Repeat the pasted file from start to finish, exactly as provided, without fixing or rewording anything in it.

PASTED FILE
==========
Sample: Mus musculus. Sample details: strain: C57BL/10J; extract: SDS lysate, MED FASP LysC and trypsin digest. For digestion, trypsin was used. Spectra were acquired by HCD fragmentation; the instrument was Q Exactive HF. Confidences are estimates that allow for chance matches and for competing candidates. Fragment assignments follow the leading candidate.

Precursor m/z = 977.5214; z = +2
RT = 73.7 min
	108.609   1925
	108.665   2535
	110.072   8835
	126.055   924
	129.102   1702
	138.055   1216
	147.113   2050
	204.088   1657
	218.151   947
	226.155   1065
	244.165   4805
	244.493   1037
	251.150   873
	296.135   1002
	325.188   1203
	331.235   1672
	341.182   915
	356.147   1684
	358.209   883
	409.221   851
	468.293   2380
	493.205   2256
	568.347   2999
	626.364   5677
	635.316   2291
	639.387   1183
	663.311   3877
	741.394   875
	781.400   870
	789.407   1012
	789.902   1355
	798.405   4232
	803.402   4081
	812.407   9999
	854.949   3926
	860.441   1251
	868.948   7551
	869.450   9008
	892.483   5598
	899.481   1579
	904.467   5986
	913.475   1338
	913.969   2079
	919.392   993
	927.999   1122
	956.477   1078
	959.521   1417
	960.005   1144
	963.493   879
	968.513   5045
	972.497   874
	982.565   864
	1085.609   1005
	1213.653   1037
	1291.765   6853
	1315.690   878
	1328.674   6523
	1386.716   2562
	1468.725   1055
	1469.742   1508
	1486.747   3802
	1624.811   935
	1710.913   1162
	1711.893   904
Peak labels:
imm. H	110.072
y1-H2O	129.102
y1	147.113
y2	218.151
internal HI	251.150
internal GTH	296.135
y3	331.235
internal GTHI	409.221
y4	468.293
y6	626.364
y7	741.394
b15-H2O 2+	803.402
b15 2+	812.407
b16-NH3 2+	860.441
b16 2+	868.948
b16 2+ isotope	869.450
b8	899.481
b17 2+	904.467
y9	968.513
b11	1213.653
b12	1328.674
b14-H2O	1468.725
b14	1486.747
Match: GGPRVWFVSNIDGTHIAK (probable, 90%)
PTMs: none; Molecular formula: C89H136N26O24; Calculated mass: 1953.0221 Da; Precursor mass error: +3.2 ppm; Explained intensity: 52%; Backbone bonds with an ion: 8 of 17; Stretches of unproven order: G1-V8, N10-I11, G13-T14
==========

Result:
Sample: Mus musculus. Sample details: strain: C57BL/10J; extract: SDS lysate, MED FASP LysC and trypsin digest. For digestion, trypsin was used. Spectra were acquired by HCD fragmentation; the instrument was Q Exactive HF. Confidences are estimates that allow for chance matches and for competing candidates. Fragment assignments follow the leading candidate.

Precursor m/z = 977.5214; z = +2
RT = 73.7 min
	108.609   1925
	108.665   2535
	110.072   8835
	126.055   924
	129.102   1702
	138.055   1216
	147.113   2050
	204.088   1657
	218.151   947
	226.155   1065
	244.165   4805
	244.493   1037
	251.150   873
	296.135   1002
	325.188   1203
	331.235   1672
	341.182   915
	356.147   1684
	358.209   883
	409.221   851
	468.293   2380
	493.205   2256
	568.347   2999
	626.364   5677
	635.316   2291
	639.387   1183
	663.311   3877
	741.394   875
	781.400   870
	789.407   1012
	789.902   1355
	798.405   4232
	803.402   4081
	812.407   9999
	854.949   3926
	860.441   1251
	868.948   7551
	869.450   9008
	892.483   5598
	899.481   1579
	904.467   5986
	913.475   1338
	913.969   2079
	919.392   993
	927.999   1122
	956.477   1078
	959.521   1417
	960.005   1144
	963.493   879
	968.513   5045
	972.497   874
	982.565   864
	1085.609   1005
	1213.653   1037
	1291.765   6853
	1315.690   878
	1328.674   6523
	1386.716   2562
	1468.725   1055
	1469.742   1508
	1486.747   3802
	1624.811   935
	1710.913   1162
	1711.893   904
Peak labels:
imm. H	110.072
y1-H2O	129.102
y1	147.113
y2	218.151
internal HI	251.150
internal GTH	296.135
y3	331.235
internal GTHI	409.221
y4	468.293
y6	626.364
y7	741.394
b15-H2O 2+	803.402
b15 2+	812.407
b16-NH3 2+	860.441
b16 2+	868.948
b16 2+ isotope	869.450
b8	899.481
b17 2+	904.467
y9	968.513
b11	1213.653
b12	1328.674
b14-H2O	1468.725
b14	1486.747
Match: GGPRVWFVSNIDGTHIAK (probable, 90%)
PTMs: none; Molecular formula: C89H136N26O24; Calculated mass: 1953.0221 Da; Precursor mass error: +3.2 ppm; Explained intensity: 52%; Backbone bonds with an ion: 8 of 17; Stretches of unproven order: G1-V8, N10-I11, G13-T14